The Apertura AD8 is a very nice scope.  I have the AD12.

 

The AD8 came with a 30 mm /68 degree eyepiece and a 9 mm Plossl eyepiece. Do you still have them?  I don't see any mention of them.   The 30 mm 68 degree is what you would use to view the Pleiades.  That eyepiece will give you 40X and 1.7 degree FOV.  The Pleiades is about 1.9 degrees wide.  In order to get the entire Pleiades into the FOV you would need the 38 mm/70 degree that I have, or something similar.  This has nothing to do with brand.  This has to do with magnification and apparent field of view of the eyepiece. 

 

 

You said that a 60 degree eyepiece is not big enough to vew DSOs.  That is incorrect.  DSO is not a specific target but designates things other than solar system objects.   Some DSOs are very very small and others are very very big.  Probably 90% of DSOs are 1 degree or less in width.  Most can be seen with Plossl eyepieces with an AFOV of 50 degrees.  Of course that would vary by focal length of the eyepiece which would determine its magnification and true field of view.  A 32 mm 1.25" Plossl would produce about 1.3 degrees true field of view.  Wide enough to contain most DSOs.   Naturally as you go up in mag you go down in field of view.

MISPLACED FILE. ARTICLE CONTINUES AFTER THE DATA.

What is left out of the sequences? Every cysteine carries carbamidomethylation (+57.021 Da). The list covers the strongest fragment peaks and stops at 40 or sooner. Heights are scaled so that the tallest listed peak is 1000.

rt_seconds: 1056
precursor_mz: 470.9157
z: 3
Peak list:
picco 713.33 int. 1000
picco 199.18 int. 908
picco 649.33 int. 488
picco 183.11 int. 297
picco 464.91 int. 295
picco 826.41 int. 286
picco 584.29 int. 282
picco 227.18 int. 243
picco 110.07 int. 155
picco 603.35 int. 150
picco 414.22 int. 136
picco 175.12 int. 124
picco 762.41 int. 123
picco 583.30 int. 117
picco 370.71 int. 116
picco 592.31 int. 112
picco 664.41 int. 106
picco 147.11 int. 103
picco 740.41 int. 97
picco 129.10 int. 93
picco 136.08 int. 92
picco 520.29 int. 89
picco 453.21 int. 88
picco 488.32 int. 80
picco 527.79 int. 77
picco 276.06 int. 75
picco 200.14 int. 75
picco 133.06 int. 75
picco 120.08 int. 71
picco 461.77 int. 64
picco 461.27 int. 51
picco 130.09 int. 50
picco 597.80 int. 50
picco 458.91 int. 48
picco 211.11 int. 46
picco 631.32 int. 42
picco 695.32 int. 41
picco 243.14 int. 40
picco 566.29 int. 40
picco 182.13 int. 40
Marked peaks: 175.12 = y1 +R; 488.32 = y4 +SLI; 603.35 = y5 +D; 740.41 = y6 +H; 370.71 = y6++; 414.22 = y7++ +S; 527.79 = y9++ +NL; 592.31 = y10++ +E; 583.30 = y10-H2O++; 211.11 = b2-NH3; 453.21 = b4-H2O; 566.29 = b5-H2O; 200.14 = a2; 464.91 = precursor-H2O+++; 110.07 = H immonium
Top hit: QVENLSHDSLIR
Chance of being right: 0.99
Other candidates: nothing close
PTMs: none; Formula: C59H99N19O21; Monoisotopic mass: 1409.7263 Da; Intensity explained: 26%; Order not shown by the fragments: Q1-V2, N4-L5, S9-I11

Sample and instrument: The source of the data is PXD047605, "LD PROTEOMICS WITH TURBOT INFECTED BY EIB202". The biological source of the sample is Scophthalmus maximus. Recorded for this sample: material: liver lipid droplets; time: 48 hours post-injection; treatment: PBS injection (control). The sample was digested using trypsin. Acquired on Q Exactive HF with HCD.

Zooms - I have 3 zoom eyepieces, the Baader Hyperion 8-24 zoom, the Celestron 8-24 zoom and the SV Bony 7-21 Zoom.    The Baader zoom is my most used eyepiece.  I got the Celestron before I got the Baader and still use the Celestron in my smaller scopes. 

 

 

 

Below is a layout of my eyepieces as they would apply to my former Orion XT8, which has the same focal length as your AD8.  Very similar scopes. I am not suggesting you buy these eyepieces or that you need this many.  I use this eyepiece set for all of my scopes.  See this as a planning tool.  See what mags are produced and what field of view is achieved with these 70 and 82 degree eyepieces.  You can do the calculations for other focal lengths and other AFOVs.

 

 

Orion XT8i – 8”/203 mm manual Dob Newtonian, 1200 mm FL F5.9
Resolving power -  .6 arc Seconds

 

AA SWA 70   38 mm               31.5 and 2.2 degrees  FOV   2”
Meade 82  20 mm                  60X  and  1.37 degrees         2”    

   
ES 82          14 mm                86X   and     .95 degrees 
ES 82            11 mm              109X and       .75 degrees